Scriptural Analysis- Genesis 23:15-19

15 My lord, hearken unto me: the land is worth four hundred shekels of silver; what is that betwixt me and thee? bury therefore thy dead.

16 And Abraham hearkened unto Ephron; and Abraham weighed to Ephron the silver, which he had named in the audience of the sons of Heth, four hundred shekels of silver, current money with the merchant.

17 And the field of Ephron, which was in Machpelah, which was before Mamre, the field, and the cave which was therein, and all the trees that were in the field, that were in all the borders round about, were made sure

18 Unto Abraham for a possession in the presence of the children of Heth, before all that went in at the gate of his city.

19 And after this, Abraham buried Sarah his wife in the cave of the field of Machpelah before Mamre: the same is Hebron in the land of Canaan.

Here we have the conclusion of this gentlemanly negotiation. At Abraham’s insistence, Ephron names the price for the cave and accompanying field. Ephron follows it up with “what is that betwixt me and thee?” which I take to mean, “four hundred shekels is unimportant to me, you really don’t need to pay for this.” But Abraham keeps to his word and measures out the full amount.

And there are two details to note here. Abraham is paying in full right up front. There is no loan, no interest, he covers the whole thing at once. The second detail is that Abraham is paying with “current money” that was still good “with the merchant.” Nothing outdated, nothing counterfeit, nothing left to be paid off. It was a full transaction and the matter is completely resolved.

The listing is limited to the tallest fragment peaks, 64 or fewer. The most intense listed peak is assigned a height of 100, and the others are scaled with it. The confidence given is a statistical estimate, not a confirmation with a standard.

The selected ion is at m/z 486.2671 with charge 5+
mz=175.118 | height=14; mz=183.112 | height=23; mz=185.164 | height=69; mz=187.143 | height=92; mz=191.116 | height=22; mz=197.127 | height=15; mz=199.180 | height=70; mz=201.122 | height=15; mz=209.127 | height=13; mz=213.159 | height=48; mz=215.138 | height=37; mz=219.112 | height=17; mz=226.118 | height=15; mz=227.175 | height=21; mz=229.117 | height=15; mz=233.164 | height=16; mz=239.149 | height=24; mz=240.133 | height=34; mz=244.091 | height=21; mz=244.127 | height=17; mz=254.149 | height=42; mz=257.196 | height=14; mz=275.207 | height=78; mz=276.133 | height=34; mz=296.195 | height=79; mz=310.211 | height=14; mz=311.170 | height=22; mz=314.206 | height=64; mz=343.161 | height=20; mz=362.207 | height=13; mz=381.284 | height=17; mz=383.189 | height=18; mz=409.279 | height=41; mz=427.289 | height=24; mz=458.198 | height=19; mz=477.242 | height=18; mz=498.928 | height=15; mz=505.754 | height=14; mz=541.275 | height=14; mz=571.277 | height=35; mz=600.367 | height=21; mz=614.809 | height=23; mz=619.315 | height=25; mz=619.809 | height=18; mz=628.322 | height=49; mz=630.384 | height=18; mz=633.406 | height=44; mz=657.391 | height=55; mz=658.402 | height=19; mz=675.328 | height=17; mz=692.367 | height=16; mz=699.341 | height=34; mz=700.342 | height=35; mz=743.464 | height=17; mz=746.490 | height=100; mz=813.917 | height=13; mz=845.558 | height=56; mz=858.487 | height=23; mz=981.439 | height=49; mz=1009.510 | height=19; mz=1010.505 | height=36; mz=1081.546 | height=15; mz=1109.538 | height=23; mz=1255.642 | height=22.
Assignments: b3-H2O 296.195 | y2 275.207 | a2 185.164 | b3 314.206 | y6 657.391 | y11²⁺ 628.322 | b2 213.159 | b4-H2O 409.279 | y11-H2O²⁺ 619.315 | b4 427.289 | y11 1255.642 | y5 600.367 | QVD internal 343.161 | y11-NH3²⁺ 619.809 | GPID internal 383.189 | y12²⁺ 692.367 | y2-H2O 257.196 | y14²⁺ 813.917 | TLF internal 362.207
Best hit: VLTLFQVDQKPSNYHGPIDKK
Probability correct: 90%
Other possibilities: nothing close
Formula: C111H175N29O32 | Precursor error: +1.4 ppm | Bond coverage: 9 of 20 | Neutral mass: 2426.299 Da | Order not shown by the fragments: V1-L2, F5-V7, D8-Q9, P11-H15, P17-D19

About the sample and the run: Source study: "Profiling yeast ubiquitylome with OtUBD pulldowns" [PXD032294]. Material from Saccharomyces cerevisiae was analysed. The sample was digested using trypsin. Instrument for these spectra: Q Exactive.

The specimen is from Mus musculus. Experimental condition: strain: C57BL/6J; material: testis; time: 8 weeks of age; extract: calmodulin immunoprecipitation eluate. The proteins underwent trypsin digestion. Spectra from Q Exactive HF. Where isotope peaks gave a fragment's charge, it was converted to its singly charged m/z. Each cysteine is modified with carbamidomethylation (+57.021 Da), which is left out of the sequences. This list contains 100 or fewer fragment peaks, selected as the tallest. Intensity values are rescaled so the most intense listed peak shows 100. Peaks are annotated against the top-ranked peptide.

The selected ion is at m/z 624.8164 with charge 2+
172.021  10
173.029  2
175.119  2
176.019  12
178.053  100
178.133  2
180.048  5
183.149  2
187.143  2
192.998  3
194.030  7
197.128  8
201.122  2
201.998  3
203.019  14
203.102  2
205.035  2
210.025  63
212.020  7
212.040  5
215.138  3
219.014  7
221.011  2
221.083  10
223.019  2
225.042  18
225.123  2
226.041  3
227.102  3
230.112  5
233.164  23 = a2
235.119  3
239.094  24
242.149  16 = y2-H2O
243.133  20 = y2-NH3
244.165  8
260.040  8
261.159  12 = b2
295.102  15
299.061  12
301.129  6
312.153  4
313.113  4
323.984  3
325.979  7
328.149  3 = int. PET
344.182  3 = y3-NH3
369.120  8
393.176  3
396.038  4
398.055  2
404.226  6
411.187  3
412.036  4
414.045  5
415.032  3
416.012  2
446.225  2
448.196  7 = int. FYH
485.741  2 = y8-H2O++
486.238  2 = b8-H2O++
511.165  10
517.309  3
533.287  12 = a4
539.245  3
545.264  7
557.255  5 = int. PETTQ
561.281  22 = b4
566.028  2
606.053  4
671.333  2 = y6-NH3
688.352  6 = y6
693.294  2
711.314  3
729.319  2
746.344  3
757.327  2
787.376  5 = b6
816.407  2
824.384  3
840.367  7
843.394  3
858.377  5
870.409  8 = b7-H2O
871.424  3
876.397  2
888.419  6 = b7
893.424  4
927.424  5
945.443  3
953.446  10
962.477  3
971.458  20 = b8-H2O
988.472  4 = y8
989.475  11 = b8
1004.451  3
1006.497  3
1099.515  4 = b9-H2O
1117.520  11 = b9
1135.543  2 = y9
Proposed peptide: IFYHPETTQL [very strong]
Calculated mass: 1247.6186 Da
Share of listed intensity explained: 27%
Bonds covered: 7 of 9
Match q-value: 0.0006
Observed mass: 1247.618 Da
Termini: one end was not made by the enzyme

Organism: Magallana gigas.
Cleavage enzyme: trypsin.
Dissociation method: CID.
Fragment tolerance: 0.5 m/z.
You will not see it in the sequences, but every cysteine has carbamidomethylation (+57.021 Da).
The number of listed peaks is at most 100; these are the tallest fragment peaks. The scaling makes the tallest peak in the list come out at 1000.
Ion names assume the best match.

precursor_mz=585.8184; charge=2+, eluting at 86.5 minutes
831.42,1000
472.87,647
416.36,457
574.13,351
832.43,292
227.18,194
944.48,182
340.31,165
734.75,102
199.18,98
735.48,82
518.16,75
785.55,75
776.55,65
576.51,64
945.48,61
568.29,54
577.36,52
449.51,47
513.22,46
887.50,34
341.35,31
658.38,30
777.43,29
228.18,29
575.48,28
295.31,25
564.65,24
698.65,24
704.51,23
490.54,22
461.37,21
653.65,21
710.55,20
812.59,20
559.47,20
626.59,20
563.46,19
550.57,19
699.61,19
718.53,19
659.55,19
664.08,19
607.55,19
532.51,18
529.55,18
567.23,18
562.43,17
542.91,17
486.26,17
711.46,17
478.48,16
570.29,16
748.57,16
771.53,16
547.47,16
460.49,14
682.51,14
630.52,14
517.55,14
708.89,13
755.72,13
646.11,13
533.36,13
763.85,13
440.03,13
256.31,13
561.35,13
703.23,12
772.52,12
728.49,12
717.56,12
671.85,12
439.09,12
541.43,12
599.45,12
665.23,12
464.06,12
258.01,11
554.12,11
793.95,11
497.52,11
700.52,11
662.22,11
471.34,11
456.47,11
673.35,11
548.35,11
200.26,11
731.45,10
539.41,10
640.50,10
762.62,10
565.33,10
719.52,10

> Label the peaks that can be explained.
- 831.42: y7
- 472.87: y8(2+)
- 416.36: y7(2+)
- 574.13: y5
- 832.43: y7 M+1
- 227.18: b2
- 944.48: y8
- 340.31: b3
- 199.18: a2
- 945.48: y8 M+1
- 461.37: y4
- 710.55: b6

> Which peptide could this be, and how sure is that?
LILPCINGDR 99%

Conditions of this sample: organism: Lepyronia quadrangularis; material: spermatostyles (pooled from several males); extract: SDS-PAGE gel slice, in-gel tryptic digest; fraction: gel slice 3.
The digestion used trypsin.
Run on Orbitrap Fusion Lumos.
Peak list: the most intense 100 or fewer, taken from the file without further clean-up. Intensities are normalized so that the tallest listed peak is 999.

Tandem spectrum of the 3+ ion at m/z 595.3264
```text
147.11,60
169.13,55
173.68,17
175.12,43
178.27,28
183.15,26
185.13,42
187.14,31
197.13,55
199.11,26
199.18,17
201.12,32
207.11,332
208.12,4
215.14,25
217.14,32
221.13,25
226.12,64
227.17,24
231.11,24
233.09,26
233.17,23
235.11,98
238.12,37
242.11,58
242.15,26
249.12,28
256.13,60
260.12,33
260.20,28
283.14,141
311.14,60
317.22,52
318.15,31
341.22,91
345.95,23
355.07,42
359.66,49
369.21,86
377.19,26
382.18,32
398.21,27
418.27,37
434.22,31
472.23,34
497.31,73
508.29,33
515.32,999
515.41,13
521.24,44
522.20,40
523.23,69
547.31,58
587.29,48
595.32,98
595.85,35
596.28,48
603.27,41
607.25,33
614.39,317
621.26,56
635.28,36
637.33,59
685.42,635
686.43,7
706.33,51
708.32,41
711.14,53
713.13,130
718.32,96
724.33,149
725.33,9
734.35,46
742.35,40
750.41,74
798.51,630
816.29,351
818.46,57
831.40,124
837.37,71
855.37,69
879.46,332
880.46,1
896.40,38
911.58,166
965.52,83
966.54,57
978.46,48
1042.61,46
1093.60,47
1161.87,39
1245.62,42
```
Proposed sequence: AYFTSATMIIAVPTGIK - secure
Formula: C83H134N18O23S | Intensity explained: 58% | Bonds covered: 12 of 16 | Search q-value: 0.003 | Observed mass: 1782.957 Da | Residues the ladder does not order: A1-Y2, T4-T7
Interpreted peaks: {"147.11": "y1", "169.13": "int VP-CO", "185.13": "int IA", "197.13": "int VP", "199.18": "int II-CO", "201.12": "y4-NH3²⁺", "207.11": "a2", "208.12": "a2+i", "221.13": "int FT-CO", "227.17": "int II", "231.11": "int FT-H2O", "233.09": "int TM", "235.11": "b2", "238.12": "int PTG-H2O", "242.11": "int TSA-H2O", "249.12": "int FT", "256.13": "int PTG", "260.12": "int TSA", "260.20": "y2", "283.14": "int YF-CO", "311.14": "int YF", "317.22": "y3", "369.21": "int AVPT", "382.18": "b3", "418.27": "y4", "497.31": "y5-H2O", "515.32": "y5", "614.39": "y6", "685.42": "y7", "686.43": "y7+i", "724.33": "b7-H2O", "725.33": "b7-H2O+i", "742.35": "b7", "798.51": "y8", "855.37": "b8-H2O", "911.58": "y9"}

Then verse seventeen and eighteen speak again to that reason that Abraham paid for this land so quickly and carefully: so that the ownership would be “made sure.” The entire transaction had been done “in the presence of the children of Heth,” so that there were many witnesses to it.

Only now, when Abraham has done absolutely everything within his power to make Sarah’s resting place permanent and sure, does he lay her down to her burial. He has made as much certainty as any mortal ever could that she will never be disturbed in her slumber.

There are some wonderful lessons to be gleaned from this chapter about how to treat friends and family with honor and dignity. Abraham is the epitome of a gentleman in these passages, treating everyone with graciousness and also fulfilling his every duty.

Scriptural Analysis- Genesis 22:15-18

15 And the angel of the Lord called unto Abraham out of heaven the second time,

16 And said, By myself have I sworn, saith the Lord, for because thou hast done this thing, and hast not withheld thy son, thine only son:

17 That in blessing I will bless thee, and in multiplying I will multiply thy seed as the stars of the heaven, and as the sand which is upon the sea shore; and thy seed shall possess the gate of his enemies;

18 And in thy seed shall all the nations of the earth be blessed; because thou hast obeyed my voice.

One thing that stood out to me in this study was how many times God reaffirmed His promises to Abraham. This reaffirmation, though, coming after Abraham has passed the ultimate test of his obedience, is the last time. Before this moment every affirmation was only an offer from God, contingent upon Abraham’s continued faithfulness. Here, at last, the promise is made sure. There will be no more proving.